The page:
Comment by: Alex Rabinovitch
Focus area: Fire safety regulation
Regulator concerned: Fire safety (Fire Authority)
Whatever good reasons were declared for creating The RRO piece of legislation it appears that they have ended up with a document, which is written in such general terms that a lot of affected individuals are still scratching their heads struggling to figure out how to apply it in practice six years after the introduction.
Not surprising that fire risk assessors’, the responsible person’s and the enforcement authorities’ perception of the wording that a fire risk assessment should be suitable and sufficient in practice can differ as north and south poles. Two phrases used in the RRO: ”as far as is reasonably practicable” and ” where necessary” have done a nearly mortal blow to this piece of legislation. Add to that the wide spread incompetence.
As a result fire risk assessments and RRO enforcement are highly subjective.
In this situation rather than standing their ground, which may lead to a dispute, for a piece of mind the enforcement authorities often choose to be seen lenient. In fact, often they prefer to appease the responsible persons, so they can get good references from them rather than getting hassle for the same pay. This is even evident when one reads a number of contributions to this review, which are full of sugary praises to the enforcement authorities.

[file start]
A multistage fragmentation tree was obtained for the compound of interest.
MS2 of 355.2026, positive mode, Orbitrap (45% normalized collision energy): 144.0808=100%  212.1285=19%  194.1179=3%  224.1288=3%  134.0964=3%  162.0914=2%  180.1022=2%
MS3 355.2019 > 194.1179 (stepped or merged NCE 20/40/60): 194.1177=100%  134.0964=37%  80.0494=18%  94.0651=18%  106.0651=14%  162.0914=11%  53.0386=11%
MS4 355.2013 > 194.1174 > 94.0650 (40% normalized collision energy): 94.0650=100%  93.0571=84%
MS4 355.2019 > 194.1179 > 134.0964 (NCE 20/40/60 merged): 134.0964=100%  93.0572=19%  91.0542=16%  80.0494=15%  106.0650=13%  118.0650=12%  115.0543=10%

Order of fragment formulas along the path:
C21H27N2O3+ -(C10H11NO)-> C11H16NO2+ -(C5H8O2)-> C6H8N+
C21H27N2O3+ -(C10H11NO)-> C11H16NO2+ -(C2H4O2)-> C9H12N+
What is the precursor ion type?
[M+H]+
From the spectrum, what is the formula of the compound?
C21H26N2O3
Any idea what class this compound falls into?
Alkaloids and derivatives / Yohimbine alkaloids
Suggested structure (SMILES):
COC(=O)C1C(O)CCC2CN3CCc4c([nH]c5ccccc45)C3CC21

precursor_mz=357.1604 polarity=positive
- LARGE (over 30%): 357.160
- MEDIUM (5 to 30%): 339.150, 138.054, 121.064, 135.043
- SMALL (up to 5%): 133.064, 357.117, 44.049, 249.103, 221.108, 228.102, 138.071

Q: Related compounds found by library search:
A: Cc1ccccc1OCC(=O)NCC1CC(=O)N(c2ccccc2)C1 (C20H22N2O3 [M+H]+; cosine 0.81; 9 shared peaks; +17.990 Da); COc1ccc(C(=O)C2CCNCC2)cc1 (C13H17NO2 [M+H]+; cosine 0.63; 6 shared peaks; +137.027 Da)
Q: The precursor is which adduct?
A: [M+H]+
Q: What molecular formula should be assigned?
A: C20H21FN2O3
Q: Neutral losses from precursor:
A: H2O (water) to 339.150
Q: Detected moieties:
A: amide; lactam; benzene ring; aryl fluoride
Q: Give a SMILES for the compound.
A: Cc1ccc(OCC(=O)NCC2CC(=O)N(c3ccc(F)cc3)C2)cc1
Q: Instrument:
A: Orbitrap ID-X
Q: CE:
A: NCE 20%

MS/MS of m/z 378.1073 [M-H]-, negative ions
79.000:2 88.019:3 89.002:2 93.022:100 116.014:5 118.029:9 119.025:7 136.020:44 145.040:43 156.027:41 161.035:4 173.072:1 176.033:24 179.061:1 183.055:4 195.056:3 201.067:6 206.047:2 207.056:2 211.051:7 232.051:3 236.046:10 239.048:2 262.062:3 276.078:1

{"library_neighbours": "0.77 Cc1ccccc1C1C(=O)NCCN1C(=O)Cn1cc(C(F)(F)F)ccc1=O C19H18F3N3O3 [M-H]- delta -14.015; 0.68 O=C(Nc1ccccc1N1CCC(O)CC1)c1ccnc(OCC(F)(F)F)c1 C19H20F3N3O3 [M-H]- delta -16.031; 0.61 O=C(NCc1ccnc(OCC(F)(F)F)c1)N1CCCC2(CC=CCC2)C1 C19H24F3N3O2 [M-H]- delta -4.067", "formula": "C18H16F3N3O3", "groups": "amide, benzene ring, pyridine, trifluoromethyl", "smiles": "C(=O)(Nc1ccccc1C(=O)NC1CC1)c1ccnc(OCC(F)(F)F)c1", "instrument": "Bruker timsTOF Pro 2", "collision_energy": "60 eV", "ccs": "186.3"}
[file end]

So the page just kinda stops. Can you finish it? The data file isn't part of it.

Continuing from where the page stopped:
However, one can understand the pressure that the enforcement authorities are under. There is no reason for them to be seen as too keen in the situation where anyone can weasel out from The RRO with the reference to different perception of The RRO wording.
To consider the current effectiveness of The RRO enforcement one can simply compare fire statistics before RRO and after, when the enforcement should have made a positive effect. The enforcement is meant to prevent the accidents of fire. What we currently hear in the media are mostly the cases of court prosecutions AFTER the event of fire. It appears that one has to wait for an accident of fire to happen and then for the courts to make a judgement on the suitability of the fire risk assessment.
Also one can look at how many cases of the front door enforcements can be found. The entrance doors of non-domestic premises, such as shops and pubs, and of flats and HMO’s, which are facing common areas, are covered by the Fire Safety Order.
In this situation how many cases of the front door enforcements have you heard about?